Our press preview for the 150th anniversary of the Emancipation Proclamation was packed!The document will be displayed for just three days, from December 30, 2012, to January 1, 2013. Because of its fragile condition, it can only be displayed for a limited amount of time.Learn more about the Emancipation Proclamation and the special festivities for the 150th anniversary: www.EP150.comImage 1: The Preservation Lab was packed with press and their cameras. No flash or extra light was allowed because of the fragile condition of the document.Image 2: Reginald Washington, archivist at the National Archives, talks about the creation and meaning of the Emancipation Proclamation. The documents are on the table to his right, with protective covers over them.Image 3: The press is allowed right up to the table where the documents are on display. Conservation staff watch carefully!Image 4: Pages 2 and 5 are the originals. Pages 1,3, and 4 are facsimiles and are clearly marked. We have facsimiles on display because the original Emancipation Proclamation was printed on two sides.Image 5: Riley Temple, historian and board member of Foundation for the National Archives; David Ferriero, Archivist of the United States; A’Lelia Bundles,chair and president of the Foundation for the National Archives; Reginald Washington, archivist at the National Archives.David Ferriero, Archivist of the United States; A’Lelia Bundles, Reginald Washington, archivist at the National Archives.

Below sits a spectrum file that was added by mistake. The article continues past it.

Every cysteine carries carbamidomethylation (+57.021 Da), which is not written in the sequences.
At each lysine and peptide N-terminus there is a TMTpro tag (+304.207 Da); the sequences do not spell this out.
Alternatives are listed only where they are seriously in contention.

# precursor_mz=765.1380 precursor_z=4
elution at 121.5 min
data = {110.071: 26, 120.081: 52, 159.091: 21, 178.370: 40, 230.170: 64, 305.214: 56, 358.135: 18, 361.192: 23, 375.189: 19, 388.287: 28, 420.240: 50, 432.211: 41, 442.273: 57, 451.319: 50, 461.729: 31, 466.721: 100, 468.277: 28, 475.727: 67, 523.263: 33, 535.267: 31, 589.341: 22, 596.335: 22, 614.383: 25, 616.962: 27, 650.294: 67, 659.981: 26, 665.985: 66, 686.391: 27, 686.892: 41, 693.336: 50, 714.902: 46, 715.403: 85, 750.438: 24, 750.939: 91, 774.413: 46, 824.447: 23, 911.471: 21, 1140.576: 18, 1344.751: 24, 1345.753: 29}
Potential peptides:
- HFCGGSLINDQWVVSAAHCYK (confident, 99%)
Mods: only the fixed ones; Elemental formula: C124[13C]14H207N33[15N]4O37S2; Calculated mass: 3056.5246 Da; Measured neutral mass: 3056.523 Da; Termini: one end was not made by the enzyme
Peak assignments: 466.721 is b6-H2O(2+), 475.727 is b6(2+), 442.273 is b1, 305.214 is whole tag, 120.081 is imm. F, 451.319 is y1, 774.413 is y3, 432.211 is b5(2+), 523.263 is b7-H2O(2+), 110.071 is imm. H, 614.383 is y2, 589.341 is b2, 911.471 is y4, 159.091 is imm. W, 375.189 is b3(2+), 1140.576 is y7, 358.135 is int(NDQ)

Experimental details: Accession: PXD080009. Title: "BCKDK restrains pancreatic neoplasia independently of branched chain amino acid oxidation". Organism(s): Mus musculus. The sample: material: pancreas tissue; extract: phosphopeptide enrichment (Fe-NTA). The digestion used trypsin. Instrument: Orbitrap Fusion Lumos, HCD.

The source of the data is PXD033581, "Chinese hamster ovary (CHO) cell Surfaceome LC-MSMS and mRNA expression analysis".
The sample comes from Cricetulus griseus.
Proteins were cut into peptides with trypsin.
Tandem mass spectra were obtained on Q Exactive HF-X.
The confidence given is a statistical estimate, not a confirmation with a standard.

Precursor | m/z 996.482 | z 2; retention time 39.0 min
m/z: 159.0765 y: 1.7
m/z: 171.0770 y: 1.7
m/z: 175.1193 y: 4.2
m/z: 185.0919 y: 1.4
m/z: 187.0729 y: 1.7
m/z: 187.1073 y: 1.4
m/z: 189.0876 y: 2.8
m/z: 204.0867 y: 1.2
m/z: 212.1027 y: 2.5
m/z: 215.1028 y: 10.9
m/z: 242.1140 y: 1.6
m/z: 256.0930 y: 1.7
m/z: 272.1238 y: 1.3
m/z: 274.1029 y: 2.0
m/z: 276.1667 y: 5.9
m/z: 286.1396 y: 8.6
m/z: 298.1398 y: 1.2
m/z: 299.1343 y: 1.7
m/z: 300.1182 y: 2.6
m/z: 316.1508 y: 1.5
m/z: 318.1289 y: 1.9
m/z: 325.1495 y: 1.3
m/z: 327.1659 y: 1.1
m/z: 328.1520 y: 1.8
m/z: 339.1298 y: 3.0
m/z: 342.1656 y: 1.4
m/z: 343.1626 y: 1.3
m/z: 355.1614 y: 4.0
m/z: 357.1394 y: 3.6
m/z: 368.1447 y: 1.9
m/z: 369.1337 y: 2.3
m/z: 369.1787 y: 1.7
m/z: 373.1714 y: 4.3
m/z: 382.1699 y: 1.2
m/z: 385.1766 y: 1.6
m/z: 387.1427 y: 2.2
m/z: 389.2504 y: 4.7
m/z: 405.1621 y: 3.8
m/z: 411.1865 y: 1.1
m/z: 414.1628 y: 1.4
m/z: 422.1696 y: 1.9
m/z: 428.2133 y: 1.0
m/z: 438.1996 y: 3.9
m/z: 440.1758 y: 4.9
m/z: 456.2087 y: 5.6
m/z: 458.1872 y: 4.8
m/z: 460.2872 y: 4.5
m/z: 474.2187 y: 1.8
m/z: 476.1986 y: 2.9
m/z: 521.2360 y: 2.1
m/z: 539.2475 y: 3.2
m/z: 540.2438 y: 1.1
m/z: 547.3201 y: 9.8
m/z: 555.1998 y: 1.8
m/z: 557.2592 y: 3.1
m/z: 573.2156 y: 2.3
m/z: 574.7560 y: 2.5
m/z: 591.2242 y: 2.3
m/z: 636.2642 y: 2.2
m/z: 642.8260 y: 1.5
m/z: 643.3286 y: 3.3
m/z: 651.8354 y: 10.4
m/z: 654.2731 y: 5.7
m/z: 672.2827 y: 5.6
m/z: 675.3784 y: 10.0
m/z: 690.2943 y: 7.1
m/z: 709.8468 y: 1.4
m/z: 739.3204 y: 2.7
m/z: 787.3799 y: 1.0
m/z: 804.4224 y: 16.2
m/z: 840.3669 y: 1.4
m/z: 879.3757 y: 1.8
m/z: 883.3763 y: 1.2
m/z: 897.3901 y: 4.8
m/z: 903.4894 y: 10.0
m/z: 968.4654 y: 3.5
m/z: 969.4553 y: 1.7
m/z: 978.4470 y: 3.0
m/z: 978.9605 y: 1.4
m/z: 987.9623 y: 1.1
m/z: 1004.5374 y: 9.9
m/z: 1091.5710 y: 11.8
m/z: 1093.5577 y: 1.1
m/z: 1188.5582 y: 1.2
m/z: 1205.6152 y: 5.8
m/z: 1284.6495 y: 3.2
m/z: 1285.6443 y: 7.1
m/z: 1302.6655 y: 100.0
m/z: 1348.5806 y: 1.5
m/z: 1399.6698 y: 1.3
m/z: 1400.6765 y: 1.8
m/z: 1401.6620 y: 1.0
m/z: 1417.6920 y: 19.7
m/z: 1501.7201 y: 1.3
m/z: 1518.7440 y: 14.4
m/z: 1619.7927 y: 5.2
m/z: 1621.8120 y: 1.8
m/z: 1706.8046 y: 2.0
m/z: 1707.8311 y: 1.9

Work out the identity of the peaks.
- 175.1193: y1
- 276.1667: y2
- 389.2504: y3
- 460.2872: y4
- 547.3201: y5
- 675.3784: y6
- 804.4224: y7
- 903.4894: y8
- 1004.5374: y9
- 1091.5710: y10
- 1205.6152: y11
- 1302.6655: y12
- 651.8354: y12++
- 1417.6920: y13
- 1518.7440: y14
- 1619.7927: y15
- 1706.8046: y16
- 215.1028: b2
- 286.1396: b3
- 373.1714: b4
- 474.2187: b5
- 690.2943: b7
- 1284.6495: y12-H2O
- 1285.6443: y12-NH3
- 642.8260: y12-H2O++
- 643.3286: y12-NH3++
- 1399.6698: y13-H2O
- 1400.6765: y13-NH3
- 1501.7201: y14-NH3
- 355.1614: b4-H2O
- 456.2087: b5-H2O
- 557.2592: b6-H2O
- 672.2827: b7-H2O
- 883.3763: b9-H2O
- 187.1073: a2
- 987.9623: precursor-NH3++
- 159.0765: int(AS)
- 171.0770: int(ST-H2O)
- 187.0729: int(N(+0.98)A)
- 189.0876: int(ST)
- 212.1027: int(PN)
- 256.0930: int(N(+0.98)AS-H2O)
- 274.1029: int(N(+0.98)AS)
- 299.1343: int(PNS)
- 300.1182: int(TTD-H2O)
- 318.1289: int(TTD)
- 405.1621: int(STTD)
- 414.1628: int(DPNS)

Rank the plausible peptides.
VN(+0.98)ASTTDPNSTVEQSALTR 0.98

The Huttner Abolitionist and Anti-Slavery Collection at Special Collections has some great primary resources on the Emancipation Proclamation. We’ll be putting together an Emancipation Proclamation exhibit in January.